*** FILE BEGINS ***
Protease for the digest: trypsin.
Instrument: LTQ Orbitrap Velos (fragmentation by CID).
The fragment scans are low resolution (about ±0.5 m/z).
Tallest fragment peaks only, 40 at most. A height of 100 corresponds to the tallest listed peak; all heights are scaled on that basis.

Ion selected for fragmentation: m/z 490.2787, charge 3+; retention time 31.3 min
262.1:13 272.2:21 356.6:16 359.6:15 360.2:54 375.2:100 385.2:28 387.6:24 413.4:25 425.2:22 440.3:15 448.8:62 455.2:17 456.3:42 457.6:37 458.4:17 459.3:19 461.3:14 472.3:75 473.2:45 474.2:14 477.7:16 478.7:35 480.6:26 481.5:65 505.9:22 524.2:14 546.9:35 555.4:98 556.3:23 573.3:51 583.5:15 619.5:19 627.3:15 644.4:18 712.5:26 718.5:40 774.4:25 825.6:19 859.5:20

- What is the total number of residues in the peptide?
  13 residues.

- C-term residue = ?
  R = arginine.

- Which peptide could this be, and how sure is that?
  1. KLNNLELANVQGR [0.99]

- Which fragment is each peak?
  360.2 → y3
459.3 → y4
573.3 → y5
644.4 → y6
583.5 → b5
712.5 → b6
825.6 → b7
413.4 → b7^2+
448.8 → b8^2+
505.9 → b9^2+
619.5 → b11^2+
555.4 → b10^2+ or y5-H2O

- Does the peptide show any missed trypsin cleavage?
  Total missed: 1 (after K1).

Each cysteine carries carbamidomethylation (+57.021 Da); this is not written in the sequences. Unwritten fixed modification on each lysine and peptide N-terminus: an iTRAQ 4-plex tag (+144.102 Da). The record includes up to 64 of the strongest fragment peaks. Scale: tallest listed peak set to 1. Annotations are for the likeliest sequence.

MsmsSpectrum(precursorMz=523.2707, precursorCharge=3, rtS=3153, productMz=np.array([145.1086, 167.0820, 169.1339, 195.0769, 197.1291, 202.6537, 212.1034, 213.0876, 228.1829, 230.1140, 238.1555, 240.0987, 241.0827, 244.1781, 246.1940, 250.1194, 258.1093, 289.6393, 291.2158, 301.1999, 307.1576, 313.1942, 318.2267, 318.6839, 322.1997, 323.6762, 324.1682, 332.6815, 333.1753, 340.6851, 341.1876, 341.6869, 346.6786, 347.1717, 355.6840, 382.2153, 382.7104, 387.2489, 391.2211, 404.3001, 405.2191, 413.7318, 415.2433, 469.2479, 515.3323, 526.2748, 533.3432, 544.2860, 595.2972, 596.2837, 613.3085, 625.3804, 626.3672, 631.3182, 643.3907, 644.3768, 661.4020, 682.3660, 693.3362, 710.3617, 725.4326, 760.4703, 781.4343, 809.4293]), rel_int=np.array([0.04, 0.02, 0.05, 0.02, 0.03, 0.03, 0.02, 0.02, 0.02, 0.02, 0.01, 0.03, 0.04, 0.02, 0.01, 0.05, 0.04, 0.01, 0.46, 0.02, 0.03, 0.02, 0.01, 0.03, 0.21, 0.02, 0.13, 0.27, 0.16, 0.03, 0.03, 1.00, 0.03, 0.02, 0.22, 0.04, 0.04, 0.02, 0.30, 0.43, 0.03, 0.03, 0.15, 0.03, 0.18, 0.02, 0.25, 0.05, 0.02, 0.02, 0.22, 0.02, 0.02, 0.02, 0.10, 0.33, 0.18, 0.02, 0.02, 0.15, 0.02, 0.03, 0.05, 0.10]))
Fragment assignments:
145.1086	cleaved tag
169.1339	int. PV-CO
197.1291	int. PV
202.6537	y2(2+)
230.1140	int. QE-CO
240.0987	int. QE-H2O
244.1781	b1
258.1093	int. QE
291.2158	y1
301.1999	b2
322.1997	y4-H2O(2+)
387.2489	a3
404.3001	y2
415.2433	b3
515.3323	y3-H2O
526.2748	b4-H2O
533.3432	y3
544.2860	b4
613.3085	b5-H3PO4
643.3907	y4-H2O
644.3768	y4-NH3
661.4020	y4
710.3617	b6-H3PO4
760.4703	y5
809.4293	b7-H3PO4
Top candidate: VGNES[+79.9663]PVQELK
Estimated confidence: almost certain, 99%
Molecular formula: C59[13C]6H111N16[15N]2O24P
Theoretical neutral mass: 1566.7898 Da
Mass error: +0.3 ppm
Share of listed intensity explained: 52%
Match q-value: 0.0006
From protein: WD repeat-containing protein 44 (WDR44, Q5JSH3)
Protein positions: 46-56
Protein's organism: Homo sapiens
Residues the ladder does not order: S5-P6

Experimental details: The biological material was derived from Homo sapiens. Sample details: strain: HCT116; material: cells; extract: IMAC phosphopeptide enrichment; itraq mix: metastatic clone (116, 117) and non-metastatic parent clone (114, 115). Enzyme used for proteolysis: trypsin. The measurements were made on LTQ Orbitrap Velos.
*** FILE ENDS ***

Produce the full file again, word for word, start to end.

Protease for the digest: trypsin.
Instrument: LTQ Orbitrap Velos (fragmentation by CID).
The fragment scans are low resolution (about ±0.5 m/z).
Tallest fragment peaks only, 40 at most. A height of 100 corresponds to the tallest listed peak; all heights are scaled on that basis.

Ion selected for fragmentation: m/z 490.2787, charge 3+; retention time 31.3 min
262.1:13 272.2:21 356.6:16 359.6:15 360.2:54 375.2:100 385.2:28 387.6:24 413.4:25 425.2:22 440.3:15 448.8:62 455.2:17 456.3:42 457.6:37 458.4:17 459.3:19 461.3:14 472.3:75 473.2:45 474.2:14 477.7:16 478.7:35 480.6:26 481.5:65 505.9:22 524.2:14 546.9:35 555.4:98 556.3:23 573.3:51 583.5:15 619.5:19 627.3:15 644.4:18 712.5:26 718.5:40 774.4:25 825.6:19 859.5:20

- What is the total number of residues in the peptide?
  13 residues.

- C-term residue = ?
  R = arginine.

- Which peptide could this be, and how sure is that?
  1. KLNNLELANVQGR [0.99]

- Which fragment is each peak?
  360.2 → y3
459.3 → y4
573.3 → y5
644.4 → y6
583.5 → b5
712.5 → b6
825.6 → b7
413.4 → b7^2+
448.8 → b8^2+
505.9 → b9^2+
619.5 → b11^2+
555.4 → b10^2+ or y5-H2O

- Does the peptide show any missed trypsin cleavage?
  Total missed: 1 (after K1).

Each cysteine carries carbamidomethylation (+57.021 Da); this is not written in the sequences. Unwritten fixed modification on each lysine and peptide N-terminus: an iTRAQ 4-plex tag (+144.102 Da). The record includes up to 64 of the strongest fragment peaks. Scale: tallest listed peak set to 1. Annotations are for the likeliest sequence.

MsmsSpectrum(precursorMz=523.2707, precursorCharge=3, rtS=3153, productMz=np.array([145.1086, 167.0820, 169.1339, 195.0769, 197.1291, 202.6537, 212.1034, 213.0876, 228.1829, 230.1140, 238.1555, 240.0987, 241.0827, 244.1781, 246.1940, 250.1194, 258.1093, 289.6393, 291.2158, 301.1999, 307.1576, 313.1942, 318.2267, 318.6839, 322.1997, 323.6762, 324.1682, 332.6815, 333.1753, 340.6851, 341.1876, 341.6869, 346.6786, 347.1717, 355.6840, 382.2153, 382.7104, 387.2489, 391.2211, 404.3001, 405.2191, 413.7318, 415.2433, 469.2479, 515.3323, 526.2748, 533.3432, 544.2860, 595.2972, 596.2837, 613.3085, 625.3804, 626.3672, 631.3182, 643.3907, 644.3768, 661.4020, 682.3660, 693.3362, 710.3617, 725.4326, 760.4703, 781.4343, 809.4293]), rel_int=np.array([0.04, 0.02, 0.05, 0.02, 0.03, 0.03, 0.02, 0.02, 0.02, 0.02, 0.01, 0.03, 0.04, 0.02, 0.01, 0.05, 0.04, 0.01, 0.46, 0.02, 0.03, 0.02, 0.01, 0.03, 0.21, 0.02, 0.13, 0.27, 0.16, 0.03, 0.03, 1.00, 0.03, 0.02, 0.22, 0.04, 0.04, 0.02, 0.30, 0.43, 0.03, 0.03, 0.15, 0.03, 0.18, 0.02, 0.25, 0.05, 0.02, 0.02, 0.22, 0.02, 0.02, 0.02, 0.10, 0.33, 0.18, 0.02, 0.02, 0.15, 0.02, 0.03, 0.05, 0.10]))
Fragment assignments:
145.1086	cleaved tag
169.1339	int. PV-CO
197.1291	int. PV
202.6537	y2(2+)
230.1140	int. QE-CO
240.0987	int. QE-H2O
244.1781	b1
258.1093	int. QE
291.2158	y1
301.1999	b2
322.1997	y4-H2O(2+)
387.2489	a3
404.3001	y2
415.2433	b3
515.3323	y3-H2O
526.2748	b4-H2O
533.3432	y3
544.2860	b4
613.3085	b5-H3PO4
643.3907	y4-H2O
644.3768	y4-NH3
661.4020	y4
710.3617	b6-H3PO4
760.4703	y5
809.4293	b7-H3PO4
Top candidate: VGNES[+79.9663]PVQELK
Estimated confidence: almost certain, 99%
Molecular formula: C59[13C]6H111N16[15N]2O24P
Theoretical neutral mass: 1566.7898 Da
Mass error: +0.3 ppm
Share of listed intensity explained: 52%
Match q-value: 0.0006
From protein: WD repeat-containing protein 44 (WDR44, Q5JSH3)
Protein positions: 46-56
Protein's organism: Homo sapiens
Residues the ladder does not order: S5-P6

Experimental details: The biological material was derived from Homo sapiens. Sample details: strain: HCT116; material: cells; extract: IMAC phosphopeptide enrichment; itraq mix: metastatic clone (116, 117) and non-metastatic parent clone (114, 115). Enzyme used for proteolysis: trypsin. The measurements were made on LTQ Orbitrap Velos.